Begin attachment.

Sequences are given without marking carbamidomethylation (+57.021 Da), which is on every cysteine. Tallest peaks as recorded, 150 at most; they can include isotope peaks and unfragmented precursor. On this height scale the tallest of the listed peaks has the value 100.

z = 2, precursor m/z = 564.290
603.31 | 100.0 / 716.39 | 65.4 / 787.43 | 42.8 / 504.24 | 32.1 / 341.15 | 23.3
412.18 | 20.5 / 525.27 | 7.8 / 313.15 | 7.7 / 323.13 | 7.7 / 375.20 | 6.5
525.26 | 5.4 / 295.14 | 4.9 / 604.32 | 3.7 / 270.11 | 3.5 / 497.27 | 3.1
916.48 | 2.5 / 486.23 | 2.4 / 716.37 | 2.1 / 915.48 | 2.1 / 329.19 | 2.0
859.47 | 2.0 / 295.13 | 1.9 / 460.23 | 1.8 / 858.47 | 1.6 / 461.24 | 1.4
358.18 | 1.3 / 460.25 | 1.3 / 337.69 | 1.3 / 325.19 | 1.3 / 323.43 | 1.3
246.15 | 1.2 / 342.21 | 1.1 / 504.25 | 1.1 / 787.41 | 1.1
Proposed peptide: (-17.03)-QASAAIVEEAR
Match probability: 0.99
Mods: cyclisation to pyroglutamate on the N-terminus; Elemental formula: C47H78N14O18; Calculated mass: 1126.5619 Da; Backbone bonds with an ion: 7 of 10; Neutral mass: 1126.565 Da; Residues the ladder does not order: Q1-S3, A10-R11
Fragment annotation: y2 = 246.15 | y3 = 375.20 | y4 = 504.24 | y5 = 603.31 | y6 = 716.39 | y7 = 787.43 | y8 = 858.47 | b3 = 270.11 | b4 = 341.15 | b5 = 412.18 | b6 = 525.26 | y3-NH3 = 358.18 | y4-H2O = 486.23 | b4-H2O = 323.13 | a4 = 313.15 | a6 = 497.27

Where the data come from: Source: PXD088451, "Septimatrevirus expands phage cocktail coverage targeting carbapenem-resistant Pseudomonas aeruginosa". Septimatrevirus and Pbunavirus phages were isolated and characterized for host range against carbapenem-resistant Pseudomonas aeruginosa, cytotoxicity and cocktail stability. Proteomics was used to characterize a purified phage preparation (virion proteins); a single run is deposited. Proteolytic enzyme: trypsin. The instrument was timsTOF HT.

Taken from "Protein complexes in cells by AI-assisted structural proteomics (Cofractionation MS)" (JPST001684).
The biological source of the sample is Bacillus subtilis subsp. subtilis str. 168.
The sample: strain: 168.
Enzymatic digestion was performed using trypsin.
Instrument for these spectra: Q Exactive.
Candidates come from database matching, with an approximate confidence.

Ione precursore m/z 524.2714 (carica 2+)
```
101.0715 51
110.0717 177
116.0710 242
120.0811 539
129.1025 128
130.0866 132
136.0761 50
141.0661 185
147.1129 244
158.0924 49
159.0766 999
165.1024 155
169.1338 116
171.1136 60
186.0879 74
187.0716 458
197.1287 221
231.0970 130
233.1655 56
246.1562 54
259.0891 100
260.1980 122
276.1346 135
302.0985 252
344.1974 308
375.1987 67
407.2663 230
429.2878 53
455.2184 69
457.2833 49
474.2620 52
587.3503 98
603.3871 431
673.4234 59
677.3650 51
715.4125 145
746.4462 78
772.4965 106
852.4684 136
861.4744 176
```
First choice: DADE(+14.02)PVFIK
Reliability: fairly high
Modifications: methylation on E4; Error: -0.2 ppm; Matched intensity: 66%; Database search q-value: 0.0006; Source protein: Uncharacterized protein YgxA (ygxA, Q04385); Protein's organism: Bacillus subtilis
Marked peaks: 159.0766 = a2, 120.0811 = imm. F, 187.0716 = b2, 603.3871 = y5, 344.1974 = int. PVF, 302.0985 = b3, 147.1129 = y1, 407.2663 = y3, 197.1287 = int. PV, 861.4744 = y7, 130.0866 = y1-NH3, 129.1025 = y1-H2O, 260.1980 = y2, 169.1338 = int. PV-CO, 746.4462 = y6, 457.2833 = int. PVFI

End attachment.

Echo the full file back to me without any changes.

Sequences are given without marking carbamidomethylation (+57.021 Da), which is on every cysteine. Tallest peaks as recorded, 150 at most; they can include isotope peaks and unfragmented precursor. On this height scale the tallest of the listed peaks has the value 100.

z = 2, precursor m/z = 564.290
603.31 | 100.0 / 716.39 | 65.4 / 787.43 | 42.8 / 504.24 | 32.1 / 341.15 | 23.3
412.18 | 20.5 / 525.27 | 7.8 / 313.15 | 7.7 / 323.13 | 7.7 / 375.20 | 6.5
525.26 | 5.4 / 295.14 | 4.9 / 604.32 | 3.7 / 270.11 | 3.5 / 497.27 | 3.1
916.48 | 2.5 / 486.23 | 2.4 / 716.37 | 2.1 / 915.48 | 2.1 / 329.19 | 2.0
859.47 | 2.0 / 295.13 | 1.9 / 460.23 | 1.8 / 858.47 | 1.6 / 461.24 | 1.4
358.18 | 1.3 / 460.25 | 1.3 / 337.69 | 1.3 / 325.19 | 1.3 / 323.43 | 1.3
246.15 | 1.2 / 342.21 | 1.1 / 504.25 | 1.1 / 787.41 | 1.1
Proposed peptide: (-17.03)-QASAAIVEEAR
Match probability: 0.99
Mods: cyclisation to pyroglutamate on the N-terminus; Elemental formula: C47H78N14O18; Calculated mass: 1126.5619 Da; Backbone bonds with an ion: 7 of 10; Neutral mass: 1126.565 Da; Residues the ladder does not order: Q1-S3, A10-R11
Fragment annotation: y2 = 246.15 | y3 = 375.20 | y4 = 504.24 | y5 = 603.31 | y6 = 716.39 | y7 = 787.43 | y8 = 858.47 | b3 = 270.11 | b4 = 341.15 | b5 = 412.18 | b6 = 525.26 | y3-NH3 = 358.18 | y4-H2O = 486.23 | b4-H2O = 323.13 | a4 = 313.15 | a6 = 497.27

Where the data come from: Source: PXD088451, "Septimatrevirus expands phage cocktail coverage targeting carbapenem-resistant Pseudomonas aeruginosa". Septimatrevirus and Pbunavirus phages were isolated and characterized for host range against carbapenem-resistant Pseudomonas aeruginosa, cytotoxicity and cocktail stability. Proteomics was used to characterize a purified phage preparation (virion proteins); a single run is deposited. Proteolytic enzyme: trypsin. The instrument was timsTOF HT.

Taken from "Protein complexes in cells by AI-assisted structural proteomics (Cofractionation MS)" (JPST001684).
The biological source of the sample is Bacillus subtilis subsp. subtilis str. 168.
The sample: strain: 168.
Enzymatic digestion was performed using trypsin.
Instrument for these spectra: Q Exactive.
Candidates come from database matching, with an approximate confidence.

Ione precursore m/z 524.2714 (carica 2+)
```
101.0715 51
110.0717 177
116.0710 242
120.0811 539
129.1025 128
130.0866 132
136.0761 50
141.0661 185
147.1129 244
158.0924 49
159.0766 999
165.1024 155
169.1338 116
171.1136 60
186.0879 74
187.0716 458
197.1287 221
231.0970 130
233.1655 56
246.1562 54
259.0891 100
260.1980 122
276.1346 135
302.0985 252
344.1974 308
375.1987 67
407.2663 230
429.2878 53
455.2184 69
457.2833 49
474.2620 52
587.3503 98
603.3871 431
673.4234 59
677.3650 51
715.4125 145
746.4462 78
772.4965 106
852.4684 136
861.4744 176
```
First choice: DADE(+14.02)PVFIK
Reliability: fairly high
Modifications: methylation on E4; Error: -0.2 ppm; Matched intensity: 66%; Database search q-value: 0.0006; Source protein: Uncharacterized protein YgxA (ygxA, Q04385); Protein's organism: Bacillus subtilis
Marked peaks: 159.0766 = a2, 120.0811 = imm. F, 187.0716 = b2, 603.3871 = y5, 344.1974 = int. PVF, 302.0985 = b3, 147.1129 = y1, 407.2663 = y3, 197.1287 = int. PV, 861.4744 = y7, 130.0866 = y1-NH3, 129.1025 = y1-H2O, 260.1980 = y2, 169.1338 = int. PV-CO, 746.4462 = y6, 457.2833 = int. PVFI